When I was released back into the world I continued to see Emily, Becky and Dr. Oringer at the Center.  Emily was my general counselor, Becky dealt with my drug and alcohol issues and Dr. Oringer was in charge of prescribing medicine if I needed it.  I was never prescribed anything despite the eventual diagnosis of being Bi-Polar.

I quit counseling the summer of 1993.  I turned 17 and felt like I no longer needed any help.  When I had a bad break up a year later, I returned briefly the fall of 1994.  I saw a counselor at the Shelby Center for a few weeks before stopping.  I dropped out of care in order to drink and do drugs once again.

I cleaned up my act at the end of 1995 when I got with Jason.  I drank only socially and no longer smoked pot after he and I began seeing each other.  And although I still had a ton of issues, I managed to deal with them without counseling or medication for years.   I always said that my diary was my therapist.  And for a long time it was enough…..

Moving to North Carolina in 2000 sent me into a brief depression, but I shook it after a few months.  Then the spring of 2002 I lapsed again briefly.   I struggled after the birth of my daughter in September of 2003 and kept struggling after we moved back to Ohio at the end of December of 2003.  Jason became depressed in 2004 and I soon followed as well.   All of 2005 felt like an uphill battle.  I knew something was wrong, but stubbornly I refused to ask for help.  I knew it would pass eventually, so I waited it out.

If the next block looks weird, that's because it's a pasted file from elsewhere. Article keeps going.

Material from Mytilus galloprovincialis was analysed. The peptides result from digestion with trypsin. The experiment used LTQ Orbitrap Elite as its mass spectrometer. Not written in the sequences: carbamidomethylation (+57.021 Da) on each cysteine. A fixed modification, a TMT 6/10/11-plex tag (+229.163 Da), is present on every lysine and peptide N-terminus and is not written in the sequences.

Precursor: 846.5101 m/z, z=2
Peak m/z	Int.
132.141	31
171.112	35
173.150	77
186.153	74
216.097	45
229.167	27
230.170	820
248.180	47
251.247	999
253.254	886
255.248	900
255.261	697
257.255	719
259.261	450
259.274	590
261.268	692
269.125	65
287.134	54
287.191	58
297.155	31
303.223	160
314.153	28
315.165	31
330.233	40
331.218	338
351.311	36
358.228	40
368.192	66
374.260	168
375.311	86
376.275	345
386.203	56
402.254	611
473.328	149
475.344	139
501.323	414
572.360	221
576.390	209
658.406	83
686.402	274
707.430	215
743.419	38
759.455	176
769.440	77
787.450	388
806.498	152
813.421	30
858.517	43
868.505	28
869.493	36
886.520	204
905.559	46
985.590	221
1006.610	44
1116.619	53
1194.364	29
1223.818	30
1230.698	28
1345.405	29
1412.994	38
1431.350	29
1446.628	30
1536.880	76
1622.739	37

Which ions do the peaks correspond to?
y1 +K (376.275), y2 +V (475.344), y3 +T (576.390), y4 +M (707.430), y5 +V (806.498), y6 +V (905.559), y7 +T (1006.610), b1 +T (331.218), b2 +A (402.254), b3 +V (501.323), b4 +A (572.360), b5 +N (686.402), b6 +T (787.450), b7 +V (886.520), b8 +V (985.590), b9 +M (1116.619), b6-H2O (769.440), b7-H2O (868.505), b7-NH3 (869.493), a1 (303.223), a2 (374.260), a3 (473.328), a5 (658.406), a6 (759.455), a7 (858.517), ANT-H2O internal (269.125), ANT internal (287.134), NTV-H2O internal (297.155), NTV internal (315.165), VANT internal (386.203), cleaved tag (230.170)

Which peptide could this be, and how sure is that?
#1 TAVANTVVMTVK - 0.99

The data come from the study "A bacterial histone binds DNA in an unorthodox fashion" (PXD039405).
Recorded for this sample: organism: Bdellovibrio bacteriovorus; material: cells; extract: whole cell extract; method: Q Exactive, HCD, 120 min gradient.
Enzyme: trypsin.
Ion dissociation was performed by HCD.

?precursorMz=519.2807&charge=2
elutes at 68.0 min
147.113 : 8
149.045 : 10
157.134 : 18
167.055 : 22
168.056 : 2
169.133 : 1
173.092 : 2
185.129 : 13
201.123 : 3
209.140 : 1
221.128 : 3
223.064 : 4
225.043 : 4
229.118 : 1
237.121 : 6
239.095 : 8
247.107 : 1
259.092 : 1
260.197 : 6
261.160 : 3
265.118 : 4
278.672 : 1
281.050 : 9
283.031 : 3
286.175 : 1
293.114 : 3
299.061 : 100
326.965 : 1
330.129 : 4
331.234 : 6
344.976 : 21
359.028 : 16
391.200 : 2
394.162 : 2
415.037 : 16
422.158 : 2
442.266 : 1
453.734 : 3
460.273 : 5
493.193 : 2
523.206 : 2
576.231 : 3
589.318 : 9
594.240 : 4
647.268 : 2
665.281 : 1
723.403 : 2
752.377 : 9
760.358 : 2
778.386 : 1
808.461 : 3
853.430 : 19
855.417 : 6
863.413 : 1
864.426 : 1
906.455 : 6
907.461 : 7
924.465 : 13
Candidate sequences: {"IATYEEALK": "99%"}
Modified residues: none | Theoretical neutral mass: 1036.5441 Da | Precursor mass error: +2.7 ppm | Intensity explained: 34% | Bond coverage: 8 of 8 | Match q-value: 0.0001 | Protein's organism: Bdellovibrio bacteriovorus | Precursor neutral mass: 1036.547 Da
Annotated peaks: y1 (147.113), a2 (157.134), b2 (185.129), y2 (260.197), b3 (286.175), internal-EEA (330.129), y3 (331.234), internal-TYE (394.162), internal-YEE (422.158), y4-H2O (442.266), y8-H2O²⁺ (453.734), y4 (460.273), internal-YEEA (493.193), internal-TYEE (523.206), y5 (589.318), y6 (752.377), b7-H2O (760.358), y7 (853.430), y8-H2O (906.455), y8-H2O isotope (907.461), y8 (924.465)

In 2006 I felt a surge of creative energy.  It might have been the result of a mania, but I didn’t care.  I was just happy to feel productive and have direction again after so many years of feeling drained and directionless.

I suffered postpartum depression after the birth of my son in November of 2007, which lasted a while.  By the January of 2009 I was back to bouncing off the walls with energy.  I felt alive and productive once again, which was wonderful.  But, of course, it didn’t last long.

We moved to Colorado in July of 2009, which brought me crashing down into depression once again.  Being away from friends and family took its toll and left me with no one to turn to.  Once I focused on my writing, I began to pull out of the funk I was in, but then things began to fall apart with Jason.